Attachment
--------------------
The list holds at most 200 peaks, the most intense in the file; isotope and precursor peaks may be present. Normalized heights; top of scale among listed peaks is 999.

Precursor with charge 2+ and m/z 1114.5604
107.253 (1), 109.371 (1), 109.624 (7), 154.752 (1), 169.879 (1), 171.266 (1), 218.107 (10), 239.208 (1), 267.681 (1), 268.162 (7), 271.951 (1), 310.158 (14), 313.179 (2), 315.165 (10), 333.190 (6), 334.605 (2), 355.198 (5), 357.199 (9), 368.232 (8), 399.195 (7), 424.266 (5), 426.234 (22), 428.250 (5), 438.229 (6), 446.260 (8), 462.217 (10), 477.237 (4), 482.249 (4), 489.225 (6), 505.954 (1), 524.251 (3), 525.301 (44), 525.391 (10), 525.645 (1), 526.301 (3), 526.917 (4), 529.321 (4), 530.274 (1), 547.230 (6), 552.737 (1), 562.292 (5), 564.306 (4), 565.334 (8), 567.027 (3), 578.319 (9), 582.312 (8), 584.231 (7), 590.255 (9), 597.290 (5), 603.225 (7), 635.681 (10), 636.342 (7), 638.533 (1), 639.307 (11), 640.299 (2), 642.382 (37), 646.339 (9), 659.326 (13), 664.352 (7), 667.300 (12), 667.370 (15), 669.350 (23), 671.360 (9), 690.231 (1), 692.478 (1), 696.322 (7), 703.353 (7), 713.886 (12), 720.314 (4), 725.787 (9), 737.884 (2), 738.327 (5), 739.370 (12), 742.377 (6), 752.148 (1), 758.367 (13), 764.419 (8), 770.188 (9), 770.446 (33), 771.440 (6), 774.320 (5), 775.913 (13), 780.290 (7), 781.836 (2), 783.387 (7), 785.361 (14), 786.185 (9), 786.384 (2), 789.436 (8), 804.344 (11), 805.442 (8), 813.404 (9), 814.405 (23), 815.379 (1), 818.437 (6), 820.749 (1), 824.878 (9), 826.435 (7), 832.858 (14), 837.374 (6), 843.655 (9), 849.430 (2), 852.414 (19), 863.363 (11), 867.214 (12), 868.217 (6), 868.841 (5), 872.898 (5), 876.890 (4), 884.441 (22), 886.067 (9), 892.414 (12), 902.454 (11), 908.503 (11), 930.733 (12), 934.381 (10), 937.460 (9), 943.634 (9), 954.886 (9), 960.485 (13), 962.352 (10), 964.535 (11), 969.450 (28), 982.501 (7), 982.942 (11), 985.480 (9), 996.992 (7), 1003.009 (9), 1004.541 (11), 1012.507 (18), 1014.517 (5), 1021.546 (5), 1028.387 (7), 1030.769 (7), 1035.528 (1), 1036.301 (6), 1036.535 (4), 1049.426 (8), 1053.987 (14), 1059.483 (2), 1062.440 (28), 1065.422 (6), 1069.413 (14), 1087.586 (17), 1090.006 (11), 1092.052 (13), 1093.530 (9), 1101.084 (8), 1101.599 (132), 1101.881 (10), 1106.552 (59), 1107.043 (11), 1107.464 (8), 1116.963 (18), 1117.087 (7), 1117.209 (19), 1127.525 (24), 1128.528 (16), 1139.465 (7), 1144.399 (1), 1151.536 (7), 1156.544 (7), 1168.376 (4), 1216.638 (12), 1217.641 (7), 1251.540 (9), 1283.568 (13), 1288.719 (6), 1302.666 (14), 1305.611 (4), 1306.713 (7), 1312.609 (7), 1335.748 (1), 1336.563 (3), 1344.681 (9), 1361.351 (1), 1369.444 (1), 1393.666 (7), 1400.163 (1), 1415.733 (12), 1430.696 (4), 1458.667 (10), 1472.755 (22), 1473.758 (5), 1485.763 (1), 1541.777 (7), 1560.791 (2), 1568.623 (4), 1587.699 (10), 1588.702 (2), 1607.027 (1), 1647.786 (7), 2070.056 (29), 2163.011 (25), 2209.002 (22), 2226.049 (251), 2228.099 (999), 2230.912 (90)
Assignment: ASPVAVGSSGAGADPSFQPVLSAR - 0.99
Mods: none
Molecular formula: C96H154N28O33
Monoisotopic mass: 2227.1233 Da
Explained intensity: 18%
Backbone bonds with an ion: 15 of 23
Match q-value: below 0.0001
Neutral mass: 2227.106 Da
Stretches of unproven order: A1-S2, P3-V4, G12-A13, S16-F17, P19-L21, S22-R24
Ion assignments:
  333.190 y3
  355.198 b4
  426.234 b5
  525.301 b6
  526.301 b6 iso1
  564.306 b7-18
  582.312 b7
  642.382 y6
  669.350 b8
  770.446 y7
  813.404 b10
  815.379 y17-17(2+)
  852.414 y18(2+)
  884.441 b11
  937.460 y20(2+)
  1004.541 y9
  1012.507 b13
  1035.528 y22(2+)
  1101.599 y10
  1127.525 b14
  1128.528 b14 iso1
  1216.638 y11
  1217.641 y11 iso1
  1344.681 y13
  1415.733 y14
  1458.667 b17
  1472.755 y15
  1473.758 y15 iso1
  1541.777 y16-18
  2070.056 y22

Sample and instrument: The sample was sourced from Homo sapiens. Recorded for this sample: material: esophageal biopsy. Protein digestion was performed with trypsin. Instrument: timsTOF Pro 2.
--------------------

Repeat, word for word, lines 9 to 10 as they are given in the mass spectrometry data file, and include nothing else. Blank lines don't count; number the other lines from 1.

Backbone bonds with an ion: 15 of 23
Match q-value: below 0.0001